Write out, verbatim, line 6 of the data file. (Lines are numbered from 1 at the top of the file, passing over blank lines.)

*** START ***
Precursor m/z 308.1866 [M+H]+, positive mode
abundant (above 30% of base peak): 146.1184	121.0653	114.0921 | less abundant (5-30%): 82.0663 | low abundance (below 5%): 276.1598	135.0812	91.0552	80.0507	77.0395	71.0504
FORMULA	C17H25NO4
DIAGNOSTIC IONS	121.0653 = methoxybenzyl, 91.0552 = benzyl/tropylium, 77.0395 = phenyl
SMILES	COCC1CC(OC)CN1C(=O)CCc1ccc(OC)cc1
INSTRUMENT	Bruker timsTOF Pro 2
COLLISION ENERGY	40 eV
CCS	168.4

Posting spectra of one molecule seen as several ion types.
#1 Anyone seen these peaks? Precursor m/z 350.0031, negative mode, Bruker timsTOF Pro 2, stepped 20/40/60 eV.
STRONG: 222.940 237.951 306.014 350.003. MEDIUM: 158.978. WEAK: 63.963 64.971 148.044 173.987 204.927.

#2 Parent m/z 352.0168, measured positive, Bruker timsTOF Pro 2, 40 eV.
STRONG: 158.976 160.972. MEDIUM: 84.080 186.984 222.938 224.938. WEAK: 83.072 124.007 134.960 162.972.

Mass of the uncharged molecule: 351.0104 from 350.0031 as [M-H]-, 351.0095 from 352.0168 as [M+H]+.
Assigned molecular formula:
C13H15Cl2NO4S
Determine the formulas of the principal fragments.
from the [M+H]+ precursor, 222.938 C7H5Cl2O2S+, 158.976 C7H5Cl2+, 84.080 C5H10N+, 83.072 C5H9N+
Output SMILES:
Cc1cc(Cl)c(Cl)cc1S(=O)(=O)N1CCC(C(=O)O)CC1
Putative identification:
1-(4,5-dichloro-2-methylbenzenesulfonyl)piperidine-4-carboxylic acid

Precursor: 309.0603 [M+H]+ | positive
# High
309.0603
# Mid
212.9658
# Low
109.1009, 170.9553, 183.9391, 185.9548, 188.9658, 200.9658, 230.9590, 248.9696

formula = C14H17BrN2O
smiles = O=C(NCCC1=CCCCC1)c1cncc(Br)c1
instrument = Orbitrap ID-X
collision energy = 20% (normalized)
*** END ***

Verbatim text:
INSTRUMENT	Bruker timsTOF Pro 2